The City of Central Falls, including elected officials such as Mayor James Diossa, City Council President Maria Rivera and other members of the City Council, as well as members of the Central Falls Detention Facility Corporation (CFDFC) board are being sued by the Wyatt bonholders for $130 million in response to the elected officials call to shut down the Wyatt several weeks back.

Not so fast, said City Solicitor Matthew Jerzyk. In a counter suit filed on April 23, Central Falls City Solicitor Matthew Jerzyk counters that, “the Mayor and Councilmembers have spoken out against the action of the Corporation and the Warden, as is their First Amendment right to do so.”

Jerzyk hit the bondholders with an anti-SLAPP counter suit seeking attorney fees, costs and damages. When Judge Smith issued his ruling re-opening the facility to ICE detainees, he also stayed any hearings on the lawsuits and counter suits until July 24, 2019. So a resolution may be a long time coming.

4a. Worker’s Memorial Day

Over 100 people rallied at Hope Artiste Village in Pawtucket on Saturday to mark Workers’ Memorial Day, a day to remember “those who have suffered and died while earning a living.” People held signs, sang and chanted in front of Hope Artiste Village for about an hour before marching to the site of the old Hope Webbing Mill at the intersection of Esten Avenue and Warren Avenue.

The event served to highlight the October 22, 2018 accident that caused three workers to be badly injured when the floor collapsed at the site of the old Hope Webbing Mill during renovations. The owner of the mill is California developer Lance Robbins, who has been tagged as one of the worst slumlords in Los Angeles history.

At the rally, people demanded “justice and accountability” for the injured workers, adding that, “We will raise our collective voices to demand safe working conditions for all workers, in construction and in all industries.”

The workers demanded:

  • A thorough investigation into all projects receiving tax credits and the revocation of such if labor law violations have occurred or are occurring;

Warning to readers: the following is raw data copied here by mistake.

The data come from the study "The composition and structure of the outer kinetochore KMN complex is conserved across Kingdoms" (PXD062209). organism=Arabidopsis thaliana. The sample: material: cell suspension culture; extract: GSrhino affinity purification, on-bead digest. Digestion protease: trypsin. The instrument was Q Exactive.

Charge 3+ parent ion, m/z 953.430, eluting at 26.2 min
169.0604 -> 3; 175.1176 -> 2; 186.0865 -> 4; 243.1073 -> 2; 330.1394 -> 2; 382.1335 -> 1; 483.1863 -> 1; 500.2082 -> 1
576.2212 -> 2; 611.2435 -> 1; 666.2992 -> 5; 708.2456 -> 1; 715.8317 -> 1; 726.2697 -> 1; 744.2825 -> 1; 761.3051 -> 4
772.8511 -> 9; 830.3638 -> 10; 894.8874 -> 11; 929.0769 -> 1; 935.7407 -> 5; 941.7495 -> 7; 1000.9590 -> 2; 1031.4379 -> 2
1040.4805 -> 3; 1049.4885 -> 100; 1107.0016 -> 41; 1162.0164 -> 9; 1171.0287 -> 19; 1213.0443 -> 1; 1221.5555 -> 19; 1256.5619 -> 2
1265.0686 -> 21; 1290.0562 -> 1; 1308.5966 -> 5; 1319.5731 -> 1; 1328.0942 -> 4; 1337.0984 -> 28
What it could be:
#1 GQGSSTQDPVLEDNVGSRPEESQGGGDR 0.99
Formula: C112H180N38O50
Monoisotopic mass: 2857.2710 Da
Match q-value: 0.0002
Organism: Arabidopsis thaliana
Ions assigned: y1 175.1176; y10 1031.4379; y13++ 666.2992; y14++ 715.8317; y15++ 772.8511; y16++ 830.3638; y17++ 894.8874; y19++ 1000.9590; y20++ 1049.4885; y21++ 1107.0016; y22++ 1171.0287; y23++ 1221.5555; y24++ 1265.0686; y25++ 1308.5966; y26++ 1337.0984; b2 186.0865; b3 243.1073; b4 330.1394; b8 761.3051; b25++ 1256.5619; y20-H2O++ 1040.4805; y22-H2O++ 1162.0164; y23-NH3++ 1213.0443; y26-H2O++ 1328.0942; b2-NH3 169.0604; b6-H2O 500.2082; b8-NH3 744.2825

• Guaranteed jobs for local workers;
  • Guaranteed safe working conditions, with minimum training requirements and safety standards; and
  • Guaranteed good middle class jobs by ensuring area standard wages and benefits are paid to all workers on jobs receiving tax payer money subsidies.

My thanks to Selene Means, who captured the event on video and in pictures while I was out of town.

4b. Worker’s Cooperatives

Worker owned cooperatives were celebrated on Tuesday at the Rhode Island State House, with a press conference, resolutions read in both chambers of the General Assembly and exhibitions from local cooperatives and supporters of cooperatives. The events were coordinated by Fuerza Laboral, the Central Falls Labor and Community Organization, and the Center for Employee Ownership, a group working to promote and support Worker Cooperatives.

Worker owned cooperatives are businesses established and rooted in communities within Rhode Island. These jobs don’t leave the state. Cooperatives are local, promote worker-owned job creation, and are democratic in nature. These jobs are also sustainable and green, such as the Healthy Planet Cleaning Co-op in Central Falls.

5. Sex Work is Work

“Sex. Now, we all like it. I know there’s no ifs, ands or buts about it,” said Representative Anastasia Williams (Democrat, District 9, Providence), introducing her bill to form a commission to study the laws around sex work, H5354. “But I don’t think there are enough of us bold enough, open enough, to talk about it – openly talk about it – have a grown folks conversation about these topics.”